The need to put on a certain emotional face in some jobs is taking its toll on workers and the nation’s productivity, say Sydney researchers.
The workplace stress, known as “emotional labour”, refers to the emotional effort some employees must make when interacting with customers, clients or patients.
“This particularly happens in health care, where you need to show certain emotions to be effective,” co-researcher Dr Anya Johnson told AAP.
“If you are a nurse for example, there is an expectation for you to be compassionate, caring, and being positive with your patients is a very important part of their care.”
Workers in jobs involving high levels of emotional labour are absent, require treatment for stress related disorders and change jobs more frequently than other workers, according to the University of Sydney study.
Some people deal with emotional labour by putting on a “happy face” or displaying an emotion that matches requirements while privately feeling something very different.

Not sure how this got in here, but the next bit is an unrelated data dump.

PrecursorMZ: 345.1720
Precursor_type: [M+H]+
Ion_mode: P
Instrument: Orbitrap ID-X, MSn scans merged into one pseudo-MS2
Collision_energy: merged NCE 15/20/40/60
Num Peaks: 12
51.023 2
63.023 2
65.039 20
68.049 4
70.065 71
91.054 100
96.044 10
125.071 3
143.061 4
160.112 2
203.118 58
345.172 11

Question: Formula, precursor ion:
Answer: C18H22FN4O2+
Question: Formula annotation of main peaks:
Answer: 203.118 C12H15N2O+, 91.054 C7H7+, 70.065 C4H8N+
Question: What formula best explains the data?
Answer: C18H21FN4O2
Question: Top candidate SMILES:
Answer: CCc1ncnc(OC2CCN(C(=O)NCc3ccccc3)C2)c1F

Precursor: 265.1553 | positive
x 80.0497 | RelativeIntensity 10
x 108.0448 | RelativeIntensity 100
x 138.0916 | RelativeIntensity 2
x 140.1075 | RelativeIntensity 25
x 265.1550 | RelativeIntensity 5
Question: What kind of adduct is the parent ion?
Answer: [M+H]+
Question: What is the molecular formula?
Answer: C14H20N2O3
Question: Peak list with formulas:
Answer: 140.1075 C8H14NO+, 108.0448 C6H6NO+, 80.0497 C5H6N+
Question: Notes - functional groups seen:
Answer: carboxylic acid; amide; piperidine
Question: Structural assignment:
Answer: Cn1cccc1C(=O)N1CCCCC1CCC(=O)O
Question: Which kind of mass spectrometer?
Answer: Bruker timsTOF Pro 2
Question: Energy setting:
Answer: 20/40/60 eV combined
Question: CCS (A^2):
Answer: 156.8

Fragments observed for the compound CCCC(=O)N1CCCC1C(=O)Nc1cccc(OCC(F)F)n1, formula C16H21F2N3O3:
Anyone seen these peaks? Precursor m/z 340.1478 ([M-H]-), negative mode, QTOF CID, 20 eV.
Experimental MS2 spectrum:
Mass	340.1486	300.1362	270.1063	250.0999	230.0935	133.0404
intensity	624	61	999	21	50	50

“You may be extremely angry at a patient who lashed out at you and you just try to cover it over by smiling,” Johnson said.
Nurses who put on a happy face reported lower job satisfaction, poorer task performance, more often declared an intention to leave a job and talked of being burnt out, she said.
Better outcomes were reported by those who tried to actually feel the appropriate emotion by putting themselves in the other person’s shoes or “reframing the situation”.
Johnson said the study had important implications for health care managers “as there are significant costs associated with emotional labour as it drains limited resources and impairs employee wellbeing”.
She said: “Developing opportunities and support to help employees in high stress positions in managing their emotional labour are needed.”Do you have an idea for a story?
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